Date of this Version
February 16, 2009 in The China Beat http://www.thechinabeat.org/
Stephen MacKinnon is a Professor of History at Arizona State University whose most recent book (reviewed by Nicole Barnes on China Beat last August) is Wuhan 1938. He has an abiding interest, as this post shows, in the history of Western journalists in China–an interest that led to publication of earlier books such asAgnes Smedley. He sent us this piece from India, but our PRC-based readers might like to know that they can catch him live at the Shanghai International Literary Festival on March 22, where he will give a talk at M on the Bund on “Intrigue and Romance the 1930s–Agnes Smedley’s Shanghai.”
Bill Powell (John W. Powell) died suddenly on December 15 at the age of 89. Obituaries (New York Times, 12/17/08) focused on the sedition trial of the 1950s in which Bill, wife Sylvia, and Julian Schuman were pilloried for repeating in the Shanghai English language weekly, China Weekly Review, the charge that U.S. forces used germ warfare in the Korean War. The story of their defense is a remarkable one of personal courage and tenacity – and of course it should be addressed. The ordeal made McCarthy hysteria martyrs of the Powells.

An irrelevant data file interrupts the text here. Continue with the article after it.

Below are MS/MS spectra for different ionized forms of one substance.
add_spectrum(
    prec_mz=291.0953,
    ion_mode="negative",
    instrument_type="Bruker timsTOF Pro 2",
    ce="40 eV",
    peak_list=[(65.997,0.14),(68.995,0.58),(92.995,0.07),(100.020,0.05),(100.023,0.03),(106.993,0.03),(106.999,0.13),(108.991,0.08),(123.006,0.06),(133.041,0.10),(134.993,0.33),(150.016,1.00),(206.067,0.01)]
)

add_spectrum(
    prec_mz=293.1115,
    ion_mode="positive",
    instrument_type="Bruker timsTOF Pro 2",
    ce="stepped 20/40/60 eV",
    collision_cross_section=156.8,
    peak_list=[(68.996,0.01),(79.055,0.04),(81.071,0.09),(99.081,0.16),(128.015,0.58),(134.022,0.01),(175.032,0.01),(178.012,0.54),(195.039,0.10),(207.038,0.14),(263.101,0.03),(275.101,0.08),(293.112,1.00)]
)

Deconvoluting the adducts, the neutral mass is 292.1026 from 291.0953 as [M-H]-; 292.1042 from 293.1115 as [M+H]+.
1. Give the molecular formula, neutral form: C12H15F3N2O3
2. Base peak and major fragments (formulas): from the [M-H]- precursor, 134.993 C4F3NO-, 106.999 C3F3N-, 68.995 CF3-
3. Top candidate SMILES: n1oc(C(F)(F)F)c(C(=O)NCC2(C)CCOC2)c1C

But there is another, more Chinese story to tell about Bill Powell. Bill was a central figure, one of the few who survived into the twenty-first century, among a group of young men and women from the West (mostly American) who reported on the China theatre during World War II. In the face of censorship, language barriers (the country was a check-board of regional dialects), and the horrors of daily bombing raids, Powell and others dug for stories and then found various means to get their stories out and in print. Their reports marked the most extensive news coverage at that point of a non-Western country in the Western press. Bill’s comrades included John Hersey, Teddy White, Harold Isaacs, AT Steele, Til and Peggy Durdin, Jack Belden, Anna L. Jacoby, Stewart Alsop, Mac Fisher, Chris Rand, Graham Peck, Agnes Smedley, Edgar Snow, and Freda Utley.